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PNAS 108 (31): 12591-12598

Copyright © 2011 by the National Academy of Sciences.

From the Cover


Dispatched mediates Hedgehog basolateral release to form the long-range morphogenetic gradient in the Drosophila wing disk epithelium

Ainhoa Callejo, Aphrodite Bilioni, Emanuela Mollica, Nicole Gorfinkiel, Germán Andrés, Carmen Ibáñez, Carlos Torroja, Laura Doglio, Javier Sierra, and Isabel Guerrero1

Centro de Biología Molecular "Severo Ochoa" (CSIC-UAM), Universidad Autónoma de Madrid, Cantoblanco, E-28049 Madrid, Spain

This Feature Article is part of a series identified by the Editorial Board as reporting findings of exceptional significance.

Abstract: Hedgehog (Hh) moves from the producing cells to regulate the growth and development of distant cells in a variety of tissues. Here, we have investigated the mechanism of Hh release from the producing cells to form a morphogenetic gradient in the Drosophila wing imaginal disk epithelium. We describe that Hh reaches both apical and basolateral plasma membranes, but the apical Hh is subsequently internalized in the producing cells and routed to the basolateral surface, where Hh is released to form a long-range gradient. Functional analysis of the 12-transmembrane protein Dispatched, the glypican Dally-like (Dlp) protein, and the Ig-like and FNNIII domains of protein Interference Hh (Ihog) revealed that Dispatched could be involved in the regulation of vesicular trafficking necessary for basolateral release of Hh, Dlp, and Ihog. We also show that Dlp is needed in Hh-producing cells to allow for Hh release and that Ihog, which has been previously described as an Hh coreceptor, anchors Hh to the basolateral part of the disk epithelium.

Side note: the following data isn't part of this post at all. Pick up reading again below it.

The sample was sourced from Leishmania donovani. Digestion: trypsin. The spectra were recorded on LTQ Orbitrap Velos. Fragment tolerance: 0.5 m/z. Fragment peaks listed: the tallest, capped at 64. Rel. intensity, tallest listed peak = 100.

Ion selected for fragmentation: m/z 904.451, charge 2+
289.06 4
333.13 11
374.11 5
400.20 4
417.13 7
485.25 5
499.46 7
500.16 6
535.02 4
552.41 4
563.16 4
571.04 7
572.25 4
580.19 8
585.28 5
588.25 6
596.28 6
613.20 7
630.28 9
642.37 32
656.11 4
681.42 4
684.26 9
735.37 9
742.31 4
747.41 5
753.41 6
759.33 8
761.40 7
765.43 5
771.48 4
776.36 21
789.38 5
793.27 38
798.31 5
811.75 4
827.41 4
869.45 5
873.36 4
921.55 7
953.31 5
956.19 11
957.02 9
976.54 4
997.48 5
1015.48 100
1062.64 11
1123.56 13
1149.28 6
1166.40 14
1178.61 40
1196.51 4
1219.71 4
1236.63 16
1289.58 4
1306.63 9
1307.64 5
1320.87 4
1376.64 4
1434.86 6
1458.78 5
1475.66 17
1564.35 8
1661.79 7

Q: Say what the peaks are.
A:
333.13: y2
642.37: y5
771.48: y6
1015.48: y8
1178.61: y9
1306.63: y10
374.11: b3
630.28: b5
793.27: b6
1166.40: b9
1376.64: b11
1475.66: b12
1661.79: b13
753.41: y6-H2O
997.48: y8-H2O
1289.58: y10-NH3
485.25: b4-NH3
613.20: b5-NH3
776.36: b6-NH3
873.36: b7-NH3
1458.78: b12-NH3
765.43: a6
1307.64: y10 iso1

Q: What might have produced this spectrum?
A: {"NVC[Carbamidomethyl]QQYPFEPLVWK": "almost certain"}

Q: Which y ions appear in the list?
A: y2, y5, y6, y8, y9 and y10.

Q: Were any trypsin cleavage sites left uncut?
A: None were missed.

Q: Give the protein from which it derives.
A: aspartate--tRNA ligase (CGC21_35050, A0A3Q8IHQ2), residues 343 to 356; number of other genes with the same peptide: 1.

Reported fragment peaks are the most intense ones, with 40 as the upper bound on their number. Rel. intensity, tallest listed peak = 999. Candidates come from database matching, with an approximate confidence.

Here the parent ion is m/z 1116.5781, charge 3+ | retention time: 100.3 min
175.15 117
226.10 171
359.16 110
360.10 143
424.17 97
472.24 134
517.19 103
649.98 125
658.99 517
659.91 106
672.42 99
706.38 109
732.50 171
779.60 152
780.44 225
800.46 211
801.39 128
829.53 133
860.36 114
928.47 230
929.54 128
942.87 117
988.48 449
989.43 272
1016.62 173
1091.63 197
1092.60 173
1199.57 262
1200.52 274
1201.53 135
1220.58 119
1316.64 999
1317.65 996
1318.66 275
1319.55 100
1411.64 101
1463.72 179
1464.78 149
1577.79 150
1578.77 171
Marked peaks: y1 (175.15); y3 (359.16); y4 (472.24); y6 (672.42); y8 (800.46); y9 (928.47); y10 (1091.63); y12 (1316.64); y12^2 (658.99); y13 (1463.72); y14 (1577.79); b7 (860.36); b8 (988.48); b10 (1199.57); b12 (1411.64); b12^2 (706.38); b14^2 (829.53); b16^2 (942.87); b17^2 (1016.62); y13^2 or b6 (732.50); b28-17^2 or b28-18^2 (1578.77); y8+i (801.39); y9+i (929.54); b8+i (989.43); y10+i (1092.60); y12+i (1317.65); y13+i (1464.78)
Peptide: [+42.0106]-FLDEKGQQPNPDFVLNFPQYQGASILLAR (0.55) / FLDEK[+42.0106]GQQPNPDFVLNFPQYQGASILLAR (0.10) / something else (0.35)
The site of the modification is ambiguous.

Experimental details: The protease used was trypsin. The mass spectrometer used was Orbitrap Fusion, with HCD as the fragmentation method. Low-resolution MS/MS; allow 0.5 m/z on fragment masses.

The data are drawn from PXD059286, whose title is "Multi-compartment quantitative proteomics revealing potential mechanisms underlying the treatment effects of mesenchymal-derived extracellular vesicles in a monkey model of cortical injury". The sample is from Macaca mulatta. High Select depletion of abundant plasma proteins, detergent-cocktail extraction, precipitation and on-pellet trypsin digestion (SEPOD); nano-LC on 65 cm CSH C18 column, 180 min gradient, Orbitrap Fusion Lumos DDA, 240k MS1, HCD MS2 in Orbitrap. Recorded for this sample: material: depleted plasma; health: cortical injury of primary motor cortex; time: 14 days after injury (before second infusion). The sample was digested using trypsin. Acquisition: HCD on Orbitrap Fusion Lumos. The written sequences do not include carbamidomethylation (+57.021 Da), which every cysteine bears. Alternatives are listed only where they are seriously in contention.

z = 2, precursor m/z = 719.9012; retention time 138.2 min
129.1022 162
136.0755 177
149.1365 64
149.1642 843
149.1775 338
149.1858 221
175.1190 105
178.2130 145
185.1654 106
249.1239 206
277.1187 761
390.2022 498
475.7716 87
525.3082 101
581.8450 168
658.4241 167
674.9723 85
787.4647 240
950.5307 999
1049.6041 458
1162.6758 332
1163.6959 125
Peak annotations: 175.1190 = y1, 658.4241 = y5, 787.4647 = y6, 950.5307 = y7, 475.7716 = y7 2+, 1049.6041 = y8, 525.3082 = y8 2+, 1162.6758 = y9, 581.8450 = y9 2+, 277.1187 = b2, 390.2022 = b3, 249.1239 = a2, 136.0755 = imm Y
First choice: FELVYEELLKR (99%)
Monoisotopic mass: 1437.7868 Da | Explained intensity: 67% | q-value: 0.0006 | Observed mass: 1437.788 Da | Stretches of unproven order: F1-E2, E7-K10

Edited by Matthew P. Scott, Stanford University/Howard Hughes Medical Institute, Stanford, CA, and approved May 13, 2011 (received for review April 29, 2011)

Author contributions: I.G. designed research; A.C., A.B., E.M., N.G., G.A., C.I., C.T., L.D., J.S., and I.G. performed research; A.C., N.G., and L.D. contributed new reagents/analytic tools; A.C., A.B., N.G., G.A., C.T., and I.G. analyzed data; and A.C., A.B., and I.G. wrote the paper.

The authors declare no conflict of interest.

This article is a PNAS Direct Submission.

See Commentary on page 12565.

This article contains supporting information online at

1To whom correspondence should be addressed. E-mail: iguerrero{at}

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